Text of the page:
by David Scott, CAS Social Justice policy team
This article first appeared in the Herald on 24 February 2021.
One week today the Chancellor will stand up to make his Budget speech. It will be one of the most important Budgets in years, perhaps decades, as it will set out how our economic recovery is handled and how much support will be offered to those still in need. For the thousands of people in Scotland who are in financial crisis – or close to it – it could be the most important ever.
It’s hard to believe that almost a year has passed since pandemic restrictions began. Trapped at home during the strictest periods of lockdown, time has moved glacially slow for many of us. But for others – those whose places of work have permanently closed, who lost working hours on insecure contracts, or were made unexpectedly redundant – things will have felt pressingly urgent. Seeing your income vanish while debts pile up, with no real sense of when the pandemic will end, is a horribly precarious position to be in. A strong social security system is vital for alleviating this pressure.
At the start of the pandemic, the UK Government increased Universal Credit (UC) payments by £20 a week, a move that Citizens Advice Scotland welcomed as a long-overdue improvement to the adequacy of UC overall. £20 a week might not sound like much for some people, but it has made a massive difference to those in need.
Over the last year the CAB network has helped many people on UC through the crisis, and for those clients with multiple or excessive debts, we found that nearly 6 in 10 would be unable to cover their essential costs without the uplift. With that extra £20 a week, however, two fifths of those clients have been able to meet their living costs and avoid falling into further debt.
One CAB adviser told me recently of a client who has been able to clear her arrears for the first time as a result of that increase. ‘She is coping so much better with her finances,’ the adviser said. ‘She's less stressed and no longer has her landlord contacting every month telling her to pay money that she couldn't afford.’ At this difficult moment, the uplift has offered security to those who need it most.
So the £20 uplift to UC was the right thing to do in March, and making it permanent it is the right thing to do now.
Alongside 60 other charities in the #KeeptheLifeline coalition, CAS has called repeatedly for the uplift to be made permanent. Yet the Chancellor has refused to commit to keeping it in place beyond March, instead floating a series of unworkable policies such as a one-off payment to existing claimants or temporary extensions of around six months. This continued uncertainty has put unnecessary stress and strain on all those relying on UC until the economy can reopen.
The Chancellor argues that the £20 uplift was just an emergency measure, one that should be removed as the economy restarts. But there is no logic to this. The economy hasn’t restarted yet so all the factors that led him to introduce the uplift in the first place – the redundancies, the reduced working hours, the falling incomes - still exist.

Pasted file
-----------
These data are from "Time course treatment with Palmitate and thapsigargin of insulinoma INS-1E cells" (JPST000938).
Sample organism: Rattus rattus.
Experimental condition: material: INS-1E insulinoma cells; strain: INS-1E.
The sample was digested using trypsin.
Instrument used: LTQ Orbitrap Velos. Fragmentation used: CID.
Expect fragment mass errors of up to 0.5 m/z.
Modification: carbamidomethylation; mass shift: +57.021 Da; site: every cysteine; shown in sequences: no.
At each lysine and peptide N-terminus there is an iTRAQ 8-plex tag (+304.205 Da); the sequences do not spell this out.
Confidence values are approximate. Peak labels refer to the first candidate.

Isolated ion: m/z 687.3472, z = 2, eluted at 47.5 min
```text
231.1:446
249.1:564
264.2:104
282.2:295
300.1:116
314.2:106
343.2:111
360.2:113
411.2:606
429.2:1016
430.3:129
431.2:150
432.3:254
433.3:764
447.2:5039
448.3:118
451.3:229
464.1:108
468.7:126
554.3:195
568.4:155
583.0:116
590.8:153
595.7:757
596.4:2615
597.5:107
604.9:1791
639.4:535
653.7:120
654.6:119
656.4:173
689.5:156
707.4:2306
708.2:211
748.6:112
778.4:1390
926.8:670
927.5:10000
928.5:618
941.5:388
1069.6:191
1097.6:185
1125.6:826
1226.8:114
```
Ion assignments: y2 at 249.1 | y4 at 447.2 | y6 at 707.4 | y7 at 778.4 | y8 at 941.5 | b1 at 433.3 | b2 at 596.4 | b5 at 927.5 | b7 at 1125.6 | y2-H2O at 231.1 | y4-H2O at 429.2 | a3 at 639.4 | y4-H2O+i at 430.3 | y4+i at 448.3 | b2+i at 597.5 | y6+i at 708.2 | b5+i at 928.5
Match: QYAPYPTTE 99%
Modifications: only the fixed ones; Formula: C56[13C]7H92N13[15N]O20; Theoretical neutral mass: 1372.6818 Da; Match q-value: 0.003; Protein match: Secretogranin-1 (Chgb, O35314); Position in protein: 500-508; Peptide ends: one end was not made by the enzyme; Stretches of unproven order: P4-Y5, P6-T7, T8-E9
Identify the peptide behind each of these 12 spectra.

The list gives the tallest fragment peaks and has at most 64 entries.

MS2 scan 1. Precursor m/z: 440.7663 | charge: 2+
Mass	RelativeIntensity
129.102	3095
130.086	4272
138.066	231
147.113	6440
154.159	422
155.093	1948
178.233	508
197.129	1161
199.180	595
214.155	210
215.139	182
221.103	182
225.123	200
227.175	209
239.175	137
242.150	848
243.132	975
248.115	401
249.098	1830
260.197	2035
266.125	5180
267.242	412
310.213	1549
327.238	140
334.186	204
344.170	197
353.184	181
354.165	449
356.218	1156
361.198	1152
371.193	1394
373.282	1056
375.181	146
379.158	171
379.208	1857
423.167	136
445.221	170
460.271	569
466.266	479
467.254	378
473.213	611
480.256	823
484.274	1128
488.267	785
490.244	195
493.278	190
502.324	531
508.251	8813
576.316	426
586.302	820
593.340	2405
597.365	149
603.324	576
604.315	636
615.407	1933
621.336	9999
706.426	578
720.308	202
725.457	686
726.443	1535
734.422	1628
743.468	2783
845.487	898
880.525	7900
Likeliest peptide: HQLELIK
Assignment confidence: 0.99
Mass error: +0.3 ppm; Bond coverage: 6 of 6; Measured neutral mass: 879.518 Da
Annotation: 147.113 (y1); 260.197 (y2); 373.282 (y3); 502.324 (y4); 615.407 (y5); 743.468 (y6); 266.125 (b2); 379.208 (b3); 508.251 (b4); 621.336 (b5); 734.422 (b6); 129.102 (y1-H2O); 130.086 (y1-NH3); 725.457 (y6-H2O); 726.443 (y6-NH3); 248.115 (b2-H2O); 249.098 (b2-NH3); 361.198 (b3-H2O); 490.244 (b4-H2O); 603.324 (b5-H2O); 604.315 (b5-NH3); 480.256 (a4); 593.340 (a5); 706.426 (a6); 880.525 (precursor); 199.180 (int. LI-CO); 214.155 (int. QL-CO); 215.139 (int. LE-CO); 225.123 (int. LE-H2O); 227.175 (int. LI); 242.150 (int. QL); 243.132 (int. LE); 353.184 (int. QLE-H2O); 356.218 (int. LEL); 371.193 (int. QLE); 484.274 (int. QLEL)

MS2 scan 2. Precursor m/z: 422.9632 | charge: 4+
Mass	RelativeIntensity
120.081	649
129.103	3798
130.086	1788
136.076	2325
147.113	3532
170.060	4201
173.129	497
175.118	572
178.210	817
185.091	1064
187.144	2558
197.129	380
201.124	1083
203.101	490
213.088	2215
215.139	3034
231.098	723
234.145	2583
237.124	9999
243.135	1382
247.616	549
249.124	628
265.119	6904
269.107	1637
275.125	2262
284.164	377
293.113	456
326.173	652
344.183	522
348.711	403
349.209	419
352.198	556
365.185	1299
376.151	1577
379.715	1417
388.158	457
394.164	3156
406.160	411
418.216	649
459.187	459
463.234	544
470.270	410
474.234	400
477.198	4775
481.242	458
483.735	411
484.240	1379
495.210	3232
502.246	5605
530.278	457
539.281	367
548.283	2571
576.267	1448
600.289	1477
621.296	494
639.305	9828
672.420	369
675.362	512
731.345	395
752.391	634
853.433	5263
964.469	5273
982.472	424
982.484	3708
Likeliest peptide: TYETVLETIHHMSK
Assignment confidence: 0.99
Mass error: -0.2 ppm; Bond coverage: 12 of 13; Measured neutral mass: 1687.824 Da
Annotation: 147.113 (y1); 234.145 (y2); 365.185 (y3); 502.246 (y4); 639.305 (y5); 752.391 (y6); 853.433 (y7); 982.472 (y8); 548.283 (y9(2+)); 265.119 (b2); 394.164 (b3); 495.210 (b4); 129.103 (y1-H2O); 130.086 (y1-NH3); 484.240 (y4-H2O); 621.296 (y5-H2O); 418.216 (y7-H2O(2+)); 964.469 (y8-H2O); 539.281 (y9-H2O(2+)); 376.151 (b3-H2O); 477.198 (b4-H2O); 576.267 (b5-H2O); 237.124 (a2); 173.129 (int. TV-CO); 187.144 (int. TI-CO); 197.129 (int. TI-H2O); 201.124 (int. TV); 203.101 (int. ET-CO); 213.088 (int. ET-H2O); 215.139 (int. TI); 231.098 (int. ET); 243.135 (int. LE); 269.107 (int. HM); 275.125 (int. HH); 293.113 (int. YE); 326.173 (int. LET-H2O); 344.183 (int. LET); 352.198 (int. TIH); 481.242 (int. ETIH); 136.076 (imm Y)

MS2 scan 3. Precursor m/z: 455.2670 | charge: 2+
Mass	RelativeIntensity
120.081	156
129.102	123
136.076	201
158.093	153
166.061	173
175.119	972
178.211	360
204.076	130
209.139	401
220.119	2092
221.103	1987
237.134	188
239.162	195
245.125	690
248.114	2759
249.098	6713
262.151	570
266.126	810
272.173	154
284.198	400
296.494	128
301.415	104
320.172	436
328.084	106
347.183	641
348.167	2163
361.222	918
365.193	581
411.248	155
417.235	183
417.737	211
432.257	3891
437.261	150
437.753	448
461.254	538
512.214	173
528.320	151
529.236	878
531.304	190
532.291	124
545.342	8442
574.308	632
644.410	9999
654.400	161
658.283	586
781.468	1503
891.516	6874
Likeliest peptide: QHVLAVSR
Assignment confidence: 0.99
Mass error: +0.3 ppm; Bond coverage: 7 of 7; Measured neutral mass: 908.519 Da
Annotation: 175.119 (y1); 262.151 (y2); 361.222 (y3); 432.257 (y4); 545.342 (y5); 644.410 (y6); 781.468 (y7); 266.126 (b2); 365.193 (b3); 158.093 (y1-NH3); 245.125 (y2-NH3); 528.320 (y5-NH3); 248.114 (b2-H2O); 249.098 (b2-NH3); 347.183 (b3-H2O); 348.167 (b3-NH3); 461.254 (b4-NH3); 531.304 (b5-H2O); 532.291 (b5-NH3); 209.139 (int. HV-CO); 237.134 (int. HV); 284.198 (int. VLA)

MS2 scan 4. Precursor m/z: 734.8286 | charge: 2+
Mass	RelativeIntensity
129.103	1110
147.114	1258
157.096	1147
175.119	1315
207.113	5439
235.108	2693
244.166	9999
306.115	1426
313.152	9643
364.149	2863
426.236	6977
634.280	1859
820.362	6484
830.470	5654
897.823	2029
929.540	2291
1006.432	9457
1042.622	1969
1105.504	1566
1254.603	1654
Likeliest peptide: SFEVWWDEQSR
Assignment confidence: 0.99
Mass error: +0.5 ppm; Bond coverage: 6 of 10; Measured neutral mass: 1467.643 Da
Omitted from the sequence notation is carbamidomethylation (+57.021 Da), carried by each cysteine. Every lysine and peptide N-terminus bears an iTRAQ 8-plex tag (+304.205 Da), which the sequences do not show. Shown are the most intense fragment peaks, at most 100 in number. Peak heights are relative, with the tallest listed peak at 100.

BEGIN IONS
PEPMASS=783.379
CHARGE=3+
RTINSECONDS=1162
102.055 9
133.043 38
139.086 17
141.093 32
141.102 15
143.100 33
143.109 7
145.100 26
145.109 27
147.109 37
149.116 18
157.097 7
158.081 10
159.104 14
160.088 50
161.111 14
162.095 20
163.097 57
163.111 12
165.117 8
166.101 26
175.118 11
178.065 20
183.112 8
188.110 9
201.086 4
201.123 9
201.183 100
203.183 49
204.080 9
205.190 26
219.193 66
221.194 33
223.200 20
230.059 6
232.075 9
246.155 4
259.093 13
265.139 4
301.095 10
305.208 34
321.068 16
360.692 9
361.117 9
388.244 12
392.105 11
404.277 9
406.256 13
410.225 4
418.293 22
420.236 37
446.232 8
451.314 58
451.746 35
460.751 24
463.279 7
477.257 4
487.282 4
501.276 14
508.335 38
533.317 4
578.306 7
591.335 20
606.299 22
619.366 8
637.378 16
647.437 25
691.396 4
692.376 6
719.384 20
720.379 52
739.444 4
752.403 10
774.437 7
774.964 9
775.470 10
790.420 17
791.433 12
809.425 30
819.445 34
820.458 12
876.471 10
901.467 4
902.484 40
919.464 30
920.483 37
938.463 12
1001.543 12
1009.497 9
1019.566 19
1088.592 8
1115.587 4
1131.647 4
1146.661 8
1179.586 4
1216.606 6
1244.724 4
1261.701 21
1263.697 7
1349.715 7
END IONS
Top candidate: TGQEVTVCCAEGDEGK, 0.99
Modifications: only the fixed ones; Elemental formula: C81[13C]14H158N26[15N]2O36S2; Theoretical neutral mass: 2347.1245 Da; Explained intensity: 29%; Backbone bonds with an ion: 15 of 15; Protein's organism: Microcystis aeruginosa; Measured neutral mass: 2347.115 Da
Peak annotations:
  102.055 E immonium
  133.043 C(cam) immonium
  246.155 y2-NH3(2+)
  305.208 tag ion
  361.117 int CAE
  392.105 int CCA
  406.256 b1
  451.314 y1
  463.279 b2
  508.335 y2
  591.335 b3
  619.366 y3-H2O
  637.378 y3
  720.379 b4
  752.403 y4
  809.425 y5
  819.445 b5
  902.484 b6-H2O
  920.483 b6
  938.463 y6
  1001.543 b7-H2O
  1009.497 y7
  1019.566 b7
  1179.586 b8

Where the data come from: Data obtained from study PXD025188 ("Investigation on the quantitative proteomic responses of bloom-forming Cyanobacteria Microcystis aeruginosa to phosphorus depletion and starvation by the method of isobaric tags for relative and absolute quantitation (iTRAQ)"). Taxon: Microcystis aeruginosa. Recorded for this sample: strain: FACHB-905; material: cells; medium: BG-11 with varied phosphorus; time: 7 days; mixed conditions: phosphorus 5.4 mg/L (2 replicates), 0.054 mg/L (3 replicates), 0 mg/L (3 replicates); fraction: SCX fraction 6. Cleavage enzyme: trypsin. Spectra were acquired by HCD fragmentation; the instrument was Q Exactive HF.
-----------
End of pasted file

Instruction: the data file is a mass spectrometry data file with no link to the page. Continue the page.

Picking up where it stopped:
Moreover, this argument overlooks how deeply UC has fallen behind the cost of living since its introduction eight years ago. Tracked against inflation, the £20 uplift only just returns UC to its original real terms value. If the uplift is now removed, UC will be worth over a tenth (11.5%) less in real terms than it was in 2013. At this profound moment of economic crisis, where the UK economy has suffered its biggest contraction in 300 years (according to the Financial Times), we need a strong social security safety net more than ever. To cut this lifeline for the people struggling the most is simply wrong.
All the more so when you consider how many people are claiming UC for the first time due to the pandemic. 480,000 people in Scotland are now claiming UC, which is an 81%increase since March. For those new to the system, UC has always contained the uplift, so for them failing to make it permanent will not be a ‘return to normal’ but a severe cut of as much as 25% of their income.
CAB advisers tell us that many will not see this income shock coming. Many new claimants who have no prior experience of claiming benefits have already expressed their dismay at how little financial support state benefits actually provide. A £20 per week cut will be a real income shock to these people, and with Ofgem’s recent announcement that the energy price cap is to rise, they could face a perfect storm of reduced incomes and higher bills.
It is also important to remember that UC payments ultimately go back into the economy. It’s common for benefits to be talked about as some sort of drain on government resources, as if the money vanishes once it is paid out. But those claiming UC spend that money on essential goods and services. It goes to shops and businesses – which means it goes back into the economy and helps sustain jobs.
So maintaining the £20 uplift will not only help those most in need to keep their heads a little more above water. It will also protect jobs and help the economy get back on its feet.
If the Chancellor is committed helping people survive the economic crisis, the case is simple. He must use the Budget to cancel the cut, make the £20 increase permanent, and ensure that everyone can take part in the UK’s recovery.